Transportation -- Transportation is by walking, horse, donkey, bicycle or tap-tap bus. There are few motorized vehicles. Most roads in Haiti are rough and in need of repair. To get to school most students walk long distances, some more than an hour.

Economy -- Most living in Jeannette are subsistence farmers. People eat only what they can grow or can purchase with a limited income of less than $300 a year.

The market is a 2-hour walk down the mountain. With no refrigeration, meat is a luxury. Goat and chicken are eaten only on special occasions, so the main meal is usually rice, beans and sweet potatoes.

They grow mostly beans, corn, potatoes, yams, cabbage, eggplant, greens, okra, tomatoes, avocados, oranges, grapefruit, bananas, watermelon, coffee, and cocoa beans. Some families own chickens, pigs, goats, and a few have a donkey, horse and a cow.

With rampant food shortages in Haiti, it’s important to harvest food from ALL available food sources. One such valuable source is the Breadfruit. Breadfruit is one of the highest-yielding food plants, with a single tree producing 200 fruits per season. Breadfruit are rich in starch, and are roasted, baked, fried, or boiled. When cooked, they taste potato like and fresh baked bread (hence the name).

One problem with breadfruit is that they rot quickly. The Haiti Project has initiated a program that helps Haitians convert breadfruit into flour. Read more about the breadfruit program here. Another Haiti Project initiative is the Singing Rooster Haitian Coffee project.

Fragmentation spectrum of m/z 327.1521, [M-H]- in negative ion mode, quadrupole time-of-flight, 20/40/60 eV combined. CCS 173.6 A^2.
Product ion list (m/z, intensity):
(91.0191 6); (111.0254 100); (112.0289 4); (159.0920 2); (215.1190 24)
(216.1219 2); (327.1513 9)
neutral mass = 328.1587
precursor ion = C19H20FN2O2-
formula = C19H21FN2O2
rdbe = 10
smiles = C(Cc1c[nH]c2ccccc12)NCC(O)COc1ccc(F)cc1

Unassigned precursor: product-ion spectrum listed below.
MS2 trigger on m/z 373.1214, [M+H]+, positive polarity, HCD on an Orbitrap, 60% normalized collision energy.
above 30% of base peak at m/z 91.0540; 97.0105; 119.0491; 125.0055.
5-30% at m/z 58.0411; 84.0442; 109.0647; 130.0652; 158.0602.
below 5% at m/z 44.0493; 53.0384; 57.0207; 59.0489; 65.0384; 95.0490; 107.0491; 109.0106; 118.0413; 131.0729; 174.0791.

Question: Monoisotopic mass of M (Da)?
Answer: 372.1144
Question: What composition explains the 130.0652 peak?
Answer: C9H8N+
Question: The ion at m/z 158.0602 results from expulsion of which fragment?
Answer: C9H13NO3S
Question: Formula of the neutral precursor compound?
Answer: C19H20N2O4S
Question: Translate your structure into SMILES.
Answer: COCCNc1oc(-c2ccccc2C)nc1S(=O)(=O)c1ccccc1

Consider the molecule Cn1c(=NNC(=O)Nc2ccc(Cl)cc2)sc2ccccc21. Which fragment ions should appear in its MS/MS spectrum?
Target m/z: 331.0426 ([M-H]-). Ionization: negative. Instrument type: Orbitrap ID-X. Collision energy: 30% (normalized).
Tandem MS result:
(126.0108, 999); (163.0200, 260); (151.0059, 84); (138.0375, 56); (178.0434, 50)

Education -- Our largest single commitment is education: building the schools, paying teachers, and supplying textbooks and school supplies.

Today, St. Marcís has more than 650 students grades preschool through ninth grade. In 2003, 100% of the ninth graders passed national exams in a country where less than 50% pass nationwide. This is an outstanding accomplishment given the average education for most Haitians is third grade. Most children in Jeannette do not have books of their own. They share textbooks in school. Paper is a scarce. Typically, teachers write lessons on chalkboards and children learn through repetition and memorization.

It is not unusual for a classroom to have 50 children. We are grateful for our dedicated teachers. St. Marcís provides continuing education for their teachers to keep them up to national standards.

Today, The Haiti Project Provides Schooling
from preschool through grade 9 for over 650 students.

School was held outside before the new school was built in 1988.

New School, 1988

You can SEND a Haitian child to School.

1989 St. Marc's Clinic is built.

Our agriculture and vitamin programs have helped significantly to reduce cases of malnutrition.

Healthcare -- Jeannette has a clinic run by a doctor, nurses and health care workers. 2003 was the first year we were fortunate to have a doctor living and working in Jeannette for nine months doing community service in exchange for having her medical education paid by the Haitian government. Medicine is dispensed at the clinic pharmacy.